I would like to know if it is good practice, and if so how it can be achieved, to make references like: "as mentioned above...". Or am I going too far and should just type the word?

I've read something about varioref, but it seems to produce page or section numbers, but I can't find how you can just print if a section is above or below the reference.

  • My editors would not permit "above" and "below" for relative document addressing. It would have to, instead, follow along the lines of "In section 3.2,...", "as previously mentioned in this section...", or "as will be demonstrated in section 5.1,...". Specific report sections can, of course, be achieved with the \label, \ref schemes of LaTeX. Apr 11 at 16:20

3 Answers 3


You can also implement the labels yourself by having labels define a flag and references check the flag existence. Some additional bookkeeping is needed to warn about undefined labels.


  \@ifundefined{here@#1@undef}{}{\advance\here@undef by -1}%
      \advance\here@undef by 1
    \GenericWarning{}{There were undefined above/below labels}%


As mentioned \where{test}, $2+2=4$.

We state that $2+2=4$.\here{test}

As mentioned \where{test}, $2+2=4$.



  • 10
    I find it so strange that everything needs some extra programming and that such simple things that are easily found in word (shouldn't mention that here maybe ;)) are still undefined in Latex. This looks like a nice solution. Thanks.
    – Marnix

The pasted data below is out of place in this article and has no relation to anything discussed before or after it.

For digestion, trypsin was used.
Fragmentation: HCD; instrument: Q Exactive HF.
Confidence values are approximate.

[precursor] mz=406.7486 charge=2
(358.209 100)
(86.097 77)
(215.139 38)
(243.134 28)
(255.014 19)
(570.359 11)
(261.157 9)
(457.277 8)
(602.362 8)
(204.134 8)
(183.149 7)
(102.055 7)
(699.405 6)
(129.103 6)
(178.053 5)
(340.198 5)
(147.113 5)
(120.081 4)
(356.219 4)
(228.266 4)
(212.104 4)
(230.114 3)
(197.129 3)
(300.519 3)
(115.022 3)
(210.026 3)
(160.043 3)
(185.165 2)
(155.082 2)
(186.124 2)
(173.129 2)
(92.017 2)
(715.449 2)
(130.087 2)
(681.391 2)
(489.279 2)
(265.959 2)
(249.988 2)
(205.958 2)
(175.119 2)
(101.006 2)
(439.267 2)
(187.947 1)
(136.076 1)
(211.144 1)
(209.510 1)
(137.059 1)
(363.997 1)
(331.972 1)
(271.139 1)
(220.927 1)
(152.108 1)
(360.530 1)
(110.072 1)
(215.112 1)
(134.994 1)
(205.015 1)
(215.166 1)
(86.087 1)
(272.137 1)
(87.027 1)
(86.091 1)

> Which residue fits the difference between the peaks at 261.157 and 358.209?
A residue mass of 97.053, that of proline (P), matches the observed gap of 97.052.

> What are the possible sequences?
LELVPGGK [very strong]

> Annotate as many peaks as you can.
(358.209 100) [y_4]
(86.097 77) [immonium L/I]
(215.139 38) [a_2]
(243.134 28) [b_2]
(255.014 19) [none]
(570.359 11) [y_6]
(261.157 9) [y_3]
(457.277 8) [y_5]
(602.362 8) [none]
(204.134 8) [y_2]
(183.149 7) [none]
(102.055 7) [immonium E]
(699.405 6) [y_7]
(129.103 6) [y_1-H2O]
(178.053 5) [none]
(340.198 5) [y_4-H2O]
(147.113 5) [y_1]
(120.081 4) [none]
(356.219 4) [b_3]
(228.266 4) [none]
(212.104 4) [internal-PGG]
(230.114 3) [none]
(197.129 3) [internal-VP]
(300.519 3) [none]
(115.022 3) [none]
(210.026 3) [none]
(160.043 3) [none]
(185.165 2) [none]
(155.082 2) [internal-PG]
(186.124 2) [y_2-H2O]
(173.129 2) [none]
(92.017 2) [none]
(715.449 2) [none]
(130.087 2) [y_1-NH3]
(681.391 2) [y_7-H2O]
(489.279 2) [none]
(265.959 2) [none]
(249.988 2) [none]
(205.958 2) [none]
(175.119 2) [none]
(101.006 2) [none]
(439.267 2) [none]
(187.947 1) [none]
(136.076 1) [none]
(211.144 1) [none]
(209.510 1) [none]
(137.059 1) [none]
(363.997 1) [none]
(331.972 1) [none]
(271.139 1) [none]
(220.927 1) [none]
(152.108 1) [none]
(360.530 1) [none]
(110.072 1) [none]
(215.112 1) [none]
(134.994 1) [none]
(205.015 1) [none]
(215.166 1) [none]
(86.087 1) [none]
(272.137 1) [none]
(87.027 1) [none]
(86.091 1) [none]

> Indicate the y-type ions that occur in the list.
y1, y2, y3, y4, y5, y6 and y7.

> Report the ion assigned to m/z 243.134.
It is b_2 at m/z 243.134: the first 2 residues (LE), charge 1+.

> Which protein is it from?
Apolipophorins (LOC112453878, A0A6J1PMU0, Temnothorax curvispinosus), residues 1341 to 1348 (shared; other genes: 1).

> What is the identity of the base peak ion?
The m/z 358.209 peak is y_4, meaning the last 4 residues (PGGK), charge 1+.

Oct 22, 2011 at 9:50
  • 3
    @Marnix: This likely means that the feature is not widely used. Most people will not be arbitrarily moving text blocks after they write them, so there is no need for a programmatic choice: you write either above or below directly. Besides, such references are only useful at short distances, hence what varioref does in Daniel's answer. Oct 22, 2011 at 9:55
  • 1
    @Andrey: Would it not be better to just patch the label command (or use \myspeciallabel instead of `\label') and have that do what \here does now? Otherwise, you would need to add a \here command to many labels.
    – einpoklum
    Oct 28, 2011 at 8:07
  • 3
    Do you know why this doesn't work when the \here{...} command is put inside minipages, and where is used outside the minipage? Jun 24, 2013 at 7:13
  • 3
    @Marnix, conversely I suspect that one reason many prefer latex to word is precisely because they can write code like this to do just about anything, whereas in word it has to be a 'feature'. Jan 12, 2014 at 23:23

varioref can in fact do this you just need to give its \vpageref command a hint what to write to refer to an element on the same page. From the documentation:

But in fact \vpageref allows even more control. If has two optional arguments. With the first one, one can specify the text that should be used if label and reference fall on the same page. This is very helpful if both are near to each other, so that they may or may not be separated by a page break. In such a case we usually know (!) whether the reference is before or after the label so that we can say something like ... see the example \vpageref[above]{ex:foo} which shows ... which will then come out as “. . . see the example above which shows . . . ”